In 2004, the only U.S. manufacturer of penta-brominated diphenyl ether (PentaBDE) and octabromodiphenyl ether (OctaBDE) voluntarily phased out the production and use of these chemicals. PentaBDE and OctaBDE were used as flame retardants in products including foam furniture, electronics and appliances. Subsequently, the EPA also ruled that no new manufacture or import of these two chemicals could occur without first going through an EPA evaluation. As of June 2011, eleven states have enacted legislation banning both chemicals.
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Q: Why is the EPA reviewing HBCD?
A: HBCD (hexabromocyclododecane) is a brominated flame retardant, primarily used in polystyrene thermal insulation foams utilized by the building and construction industry to meet fire safety standards. HBCD is very effective at low levels, offering a high degree of fire safety without affecting the quality of thermal insulation, which is important to energy conservation and efficiency. Another unique feature of HBCD in this application is that it is unlikely that it would be released into the environment because it is bound in the polymer matrix. Currently, it is the only commercially available flame retardant that can function in this application. HBCD is also used to a much lesser extent in the back coating of textiles, which allows upholstered foam furniture to be fire-resistant.
In August 2010, the Environmental Protection Agency (EPA) initiated an action plan to further review HBCD to determine whether it posed an unacceptable risk to humans. According to EPA, HBCD has been shown to be persistent and bioaccumulative. EPA intends to consider taking action under the Toxic Substances Control Act to address the managing, processing and distribution of HBCD. EPA has also initiated an alternatives assessment—EPA’s process, under its Design for Environment program, for identifying and evaluating possible alternative chemicals. In 2008, the EU placed HBCD on the list of Substances of Very High Concern because studies showed that HBCD was toxic to aquatic organisms and may have long-term negative effects in the aquatic environment.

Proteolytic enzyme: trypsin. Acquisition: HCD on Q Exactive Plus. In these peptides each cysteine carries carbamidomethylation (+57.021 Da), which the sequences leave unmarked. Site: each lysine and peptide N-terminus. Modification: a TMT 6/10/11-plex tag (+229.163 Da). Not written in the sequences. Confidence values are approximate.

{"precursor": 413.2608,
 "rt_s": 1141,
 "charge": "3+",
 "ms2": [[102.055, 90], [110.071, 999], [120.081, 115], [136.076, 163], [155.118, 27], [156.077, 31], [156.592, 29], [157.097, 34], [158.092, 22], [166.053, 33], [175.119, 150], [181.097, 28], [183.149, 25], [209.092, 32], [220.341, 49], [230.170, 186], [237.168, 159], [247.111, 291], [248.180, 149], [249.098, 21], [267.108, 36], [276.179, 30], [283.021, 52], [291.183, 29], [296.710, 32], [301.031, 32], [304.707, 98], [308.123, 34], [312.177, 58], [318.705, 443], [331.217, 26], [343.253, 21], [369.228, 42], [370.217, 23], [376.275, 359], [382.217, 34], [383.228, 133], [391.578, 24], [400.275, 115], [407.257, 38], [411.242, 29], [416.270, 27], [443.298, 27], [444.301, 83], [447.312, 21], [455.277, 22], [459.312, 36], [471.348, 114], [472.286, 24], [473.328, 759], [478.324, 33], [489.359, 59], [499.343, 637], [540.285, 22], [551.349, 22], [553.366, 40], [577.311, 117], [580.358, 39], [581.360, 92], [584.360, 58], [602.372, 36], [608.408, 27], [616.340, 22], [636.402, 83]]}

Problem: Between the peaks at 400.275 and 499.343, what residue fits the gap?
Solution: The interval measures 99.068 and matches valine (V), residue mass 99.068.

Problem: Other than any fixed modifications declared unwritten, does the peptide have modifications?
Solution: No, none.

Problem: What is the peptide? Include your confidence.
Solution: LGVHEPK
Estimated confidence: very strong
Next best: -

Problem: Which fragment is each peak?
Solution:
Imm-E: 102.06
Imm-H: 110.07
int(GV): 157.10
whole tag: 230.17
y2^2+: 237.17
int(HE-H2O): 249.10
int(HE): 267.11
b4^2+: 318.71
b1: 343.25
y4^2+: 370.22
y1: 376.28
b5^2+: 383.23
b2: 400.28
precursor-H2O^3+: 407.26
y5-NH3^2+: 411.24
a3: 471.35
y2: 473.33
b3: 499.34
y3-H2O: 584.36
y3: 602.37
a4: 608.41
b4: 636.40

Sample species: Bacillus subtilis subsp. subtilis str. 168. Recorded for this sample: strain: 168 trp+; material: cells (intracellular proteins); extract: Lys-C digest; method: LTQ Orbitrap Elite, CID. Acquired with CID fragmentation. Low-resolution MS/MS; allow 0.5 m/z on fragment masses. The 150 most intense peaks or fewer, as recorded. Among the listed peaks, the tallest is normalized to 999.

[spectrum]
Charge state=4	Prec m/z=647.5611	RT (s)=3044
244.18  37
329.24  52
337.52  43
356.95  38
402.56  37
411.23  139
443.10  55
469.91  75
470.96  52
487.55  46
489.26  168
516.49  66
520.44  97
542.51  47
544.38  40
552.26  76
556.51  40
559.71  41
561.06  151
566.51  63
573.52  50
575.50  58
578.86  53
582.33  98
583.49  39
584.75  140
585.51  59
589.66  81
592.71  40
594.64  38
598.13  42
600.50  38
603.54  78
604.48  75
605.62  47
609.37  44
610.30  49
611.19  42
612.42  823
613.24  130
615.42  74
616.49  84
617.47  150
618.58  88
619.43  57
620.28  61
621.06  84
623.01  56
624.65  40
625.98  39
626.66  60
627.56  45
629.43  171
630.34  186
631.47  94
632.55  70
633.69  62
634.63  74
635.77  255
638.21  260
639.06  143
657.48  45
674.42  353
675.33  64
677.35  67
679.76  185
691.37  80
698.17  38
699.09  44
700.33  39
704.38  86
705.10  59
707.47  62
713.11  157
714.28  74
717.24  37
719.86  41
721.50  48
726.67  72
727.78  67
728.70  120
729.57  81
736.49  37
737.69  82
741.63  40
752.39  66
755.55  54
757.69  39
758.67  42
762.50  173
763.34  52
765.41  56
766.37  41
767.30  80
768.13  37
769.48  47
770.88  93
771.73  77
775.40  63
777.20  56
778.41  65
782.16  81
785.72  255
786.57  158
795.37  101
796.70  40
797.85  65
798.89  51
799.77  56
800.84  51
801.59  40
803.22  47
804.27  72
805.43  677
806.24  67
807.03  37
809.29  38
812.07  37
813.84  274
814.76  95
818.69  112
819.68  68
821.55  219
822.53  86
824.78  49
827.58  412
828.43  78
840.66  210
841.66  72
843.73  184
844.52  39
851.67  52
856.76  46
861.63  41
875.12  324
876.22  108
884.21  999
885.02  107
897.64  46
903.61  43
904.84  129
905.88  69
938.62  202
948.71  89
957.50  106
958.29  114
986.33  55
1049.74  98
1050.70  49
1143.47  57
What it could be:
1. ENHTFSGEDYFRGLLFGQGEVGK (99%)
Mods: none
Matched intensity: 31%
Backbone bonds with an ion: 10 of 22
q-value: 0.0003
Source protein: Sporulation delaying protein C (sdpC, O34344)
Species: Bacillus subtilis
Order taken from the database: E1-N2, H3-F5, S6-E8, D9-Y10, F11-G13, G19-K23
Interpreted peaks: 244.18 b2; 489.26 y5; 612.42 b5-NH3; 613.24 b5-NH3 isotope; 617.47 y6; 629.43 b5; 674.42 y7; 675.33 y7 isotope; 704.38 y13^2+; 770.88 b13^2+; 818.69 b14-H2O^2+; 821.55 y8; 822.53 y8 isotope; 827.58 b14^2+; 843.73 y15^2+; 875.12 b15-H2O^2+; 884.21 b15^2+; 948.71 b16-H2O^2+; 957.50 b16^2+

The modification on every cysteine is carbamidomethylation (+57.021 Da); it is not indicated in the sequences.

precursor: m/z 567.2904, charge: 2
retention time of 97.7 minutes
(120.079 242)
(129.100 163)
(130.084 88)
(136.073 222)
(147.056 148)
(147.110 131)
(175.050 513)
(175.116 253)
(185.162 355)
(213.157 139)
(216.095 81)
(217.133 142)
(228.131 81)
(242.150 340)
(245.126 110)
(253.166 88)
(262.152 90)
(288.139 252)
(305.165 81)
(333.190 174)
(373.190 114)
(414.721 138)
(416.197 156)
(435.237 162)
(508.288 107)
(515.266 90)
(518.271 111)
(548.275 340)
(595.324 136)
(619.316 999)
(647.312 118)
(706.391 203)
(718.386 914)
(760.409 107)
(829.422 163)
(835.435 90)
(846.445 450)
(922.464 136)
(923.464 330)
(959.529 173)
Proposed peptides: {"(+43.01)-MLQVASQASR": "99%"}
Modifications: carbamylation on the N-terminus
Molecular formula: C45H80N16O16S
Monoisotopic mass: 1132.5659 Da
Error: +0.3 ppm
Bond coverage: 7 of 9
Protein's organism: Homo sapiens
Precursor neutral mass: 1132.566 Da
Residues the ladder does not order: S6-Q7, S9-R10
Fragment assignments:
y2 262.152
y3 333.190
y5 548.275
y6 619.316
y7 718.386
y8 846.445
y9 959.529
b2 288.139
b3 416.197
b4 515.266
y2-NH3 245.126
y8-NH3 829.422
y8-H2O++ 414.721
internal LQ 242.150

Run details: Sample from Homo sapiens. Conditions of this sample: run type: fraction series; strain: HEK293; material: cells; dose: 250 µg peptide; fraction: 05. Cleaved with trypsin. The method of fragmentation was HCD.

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Q: California has a tougher flammability standard for furniture than the rest of the country. Why is it so important to keep those standards in place?
A: In 1975, with the implementation of Technical Bulletin 117 (TB 117), California set the toughest furniture flammability standards in the United States and is currently the only state with fire safety regulations for upholstered furniture. TB 117 requires upholstered furniture to withstand 12 seconds of an open flame, from heat sources such as candles, lighters and matches, without igniting. The state’s continued support for maintaining the standards outlined in TB 117 is not only an endorsement of the important fire protection function of flame retardants, but also a recognition of the critical safety net 12 seconds may offer someone who is trying to escape a fire, particularly those most at risk (i.e. children and the elderly).
In 2003, the New Zealand Fire Service Commission conducted research to assess whether new regulations to improve the fire safety of upholstered furniture should be introduced in that country. The commission’s March 2003 published research included an analysis of TB 117. According to the report, In California, where mandatory standards for home furnishings have been in place since 1975, incidences of fire death, injury and property loss have fallen faster than in the United States as a whole. In addition, between 1978 (three years after TB117 was implemented) and 1995, the number of deaths in the United States where upholstered furniture was the first item to be ignited declined by 58.1 percent. The number of upholstered furniture fires declined by 68.4 percent.